The Retrospective of the 61st Berlin International Film Festival honoured Swedish director Ingmar Bergman, who died in 2007. The cinematic œuvre of this legendary filmmaker includes more than 60 works. Films such as The Silence (Tystnaden, 1962/63), Scenes from a Marriage (Scener ur ett äktenskap, 1972/73) and Fanny and Alexander (Fanny och Alexander, 1981/82 – which took home four Oscars) brought him international fame. He won nearly all of the world’s most prestigious film awards, including a Golden Bear for Wild Strawberries (Smultronstället, 1957) at the Berlinale in 1958. Ingmar Bergman was a self-reflexive artist of enormous creative power. As director he explored life’s existential questions and chronicled bourgeois society. Moreover as author, director (for the screen, stage and TV) and producer, Ingmar Bergman achieved – as young critics and later Nouvelle Vague directors formulated it – the status of a modern classic.
“Ingmar Bergman’s artistic productivity was astonishing. Over the decades he created a body of work that was at all times convincing in the way it took a clear and fresh look at the many facets of human behaviour. His films are highlights of European auteur cinema, and their stylistic and moral consistency are still exemplary today,” commented Retrospective Director, Rainer Rother, who is also Artistic Director of the Deutsche Kinemathek – Museum für Film und Fernsehen.
Bergman’s work may be viewed as a Gesamtkunstwerk: references, reflections and reversals are some of the stylistic devices used by this director who repeatedly drew on a superb ensemble of actors: Bibi Andersson, Harriet Andersson, Gunnar Björnstrand, Eva Dahlbeck, Erland Josephson, Gunnel Lindblom, Birger Malmsten, Ingrid Thulin, Liv Ullmann and Max von Sydow. And so thirty years after Scenes from a Marriage, Liv Ullmann and Erland Josephson meet again as Marianne and Johan in Saraband (2002/03). This last film by Bergman was presented in the Retrospective as an example of his many TV productions.
The principle of continuity also played a huge role for Bergman in the visual composition of his films and led to his making twenty films with cameraman Sven Nykvist. One of these works was Persona (1965/66), Bergman’s uncompromising exploration of loneliness and identity.
“Ingmar Bergman’s versatility is just as extraordinary as his courage to break social taboos”, says Berlinale Director Dieter Kosslick. “Unlike almost any other filmmaker, he shows how conflicted modern man feels towards life. Ingmar Bergman’s films are part of the Berlinale’s history and I’m delighted the Retrospective will be honouring this great filmmaker.”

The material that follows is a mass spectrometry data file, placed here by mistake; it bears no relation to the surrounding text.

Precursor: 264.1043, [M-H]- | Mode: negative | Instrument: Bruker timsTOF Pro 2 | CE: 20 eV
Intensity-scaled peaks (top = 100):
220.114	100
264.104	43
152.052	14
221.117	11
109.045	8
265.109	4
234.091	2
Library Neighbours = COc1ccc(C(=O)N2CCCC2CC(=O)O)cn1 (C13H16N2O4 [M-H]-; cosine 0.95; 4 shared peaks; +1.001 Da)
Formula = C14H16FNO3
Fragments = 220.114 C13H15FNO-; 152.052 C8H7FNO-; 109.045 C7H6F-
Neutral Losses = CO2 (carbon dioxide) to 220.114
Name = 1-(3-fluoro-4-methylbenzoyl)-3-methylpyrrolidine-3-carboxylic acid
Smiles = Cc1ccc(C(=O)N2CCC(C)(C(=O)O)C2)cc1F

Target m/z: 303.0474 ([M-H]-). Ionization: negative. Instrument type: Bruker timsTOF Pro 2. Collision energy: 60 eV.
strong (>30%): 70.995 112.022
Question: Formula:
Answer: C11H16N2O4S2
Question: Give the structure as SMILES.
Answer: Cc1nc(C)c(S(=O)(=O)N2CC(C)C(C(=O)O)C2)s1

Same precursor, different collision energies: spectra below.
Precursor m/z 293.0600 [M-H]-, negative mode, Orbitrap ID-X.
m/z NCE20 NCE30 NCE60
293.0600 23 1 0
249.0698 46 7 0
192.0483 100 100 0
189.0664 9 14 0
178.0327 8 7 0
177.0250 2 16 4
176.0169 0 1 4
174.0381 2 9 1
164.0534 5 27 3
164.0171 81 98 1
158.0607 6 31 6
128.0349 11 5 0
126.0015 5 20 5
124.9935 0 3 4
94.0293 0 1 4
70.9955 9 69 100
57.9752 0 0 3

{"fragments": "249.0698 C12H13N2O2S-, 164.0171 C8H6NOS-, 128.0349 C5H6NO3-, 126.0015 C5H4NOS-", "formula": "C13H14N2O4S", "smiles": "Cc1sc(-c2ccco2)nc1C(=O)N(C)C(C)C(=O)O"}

Alongside his better-known works, such as Summer with Monika (Sommaren med Monika, 1952/53), Sawdust and Tinsel (Gycklarnas afton, 1953), The Seventh Seal (Det sjunde inseglet, 1956/57), The Silence (Tystnaden, 1962/63), and Fanny and Alexander (Fanny och Alexander, 1981/82), the Retrospective focussed on the rediscovery of his little-known films from the 1940s and 1950s: e.g., his screenplay for Alf Sjöberg’s Frenzy [GB]/Torment [USA] (Hets, 1944), a film that renewed interest in Scandinavian cinema internationally. A moving tribute to Swedish cinematography constitutes Bergman’s collaboration with director and actor Victor Sjöström in 1949/50 on To Joy (Till glädje) and in 1957 on Wild Strawberries (Smultronstället), in which Sjöström gave his last big performance. Already in 1945/46, this great master had served as advisor to the young and promising Bergman on his directorial debut Crisis (Kris).
The Retrospective presented all of Bergman’s own films for the screen as well as a sample of his works as a screenwriter. In addition it presented the documentaries made by Swedish filmmaker and Bergman-connoisseur Stig Björkman, who portrayed Bergman both in front of and behind the camera. Thanks to the Swedish Film Institute and the Swedish Institute, the prints screening in the Retrospective are virtually new. A further thank you goes to the right holders AB Svensk Filmindustri for their kind support. To supplement the film programme, there was also a series of events with lectures and discussion panels.
Until May 29, 2011, the Deutsche Kinemathek – Museum für Film und Fernsehen is showing the exhibition “Ingmar Bergman – Truth and Lies” in the Filmhaus at Potsdamer Platz. For the occasion two books have been published by Berlin’s Bertz + Fischer Verlag. The Deutsche Kinemathek – Museum für Film und Fernsehen is responsible for both the Retrospective and the exhibition.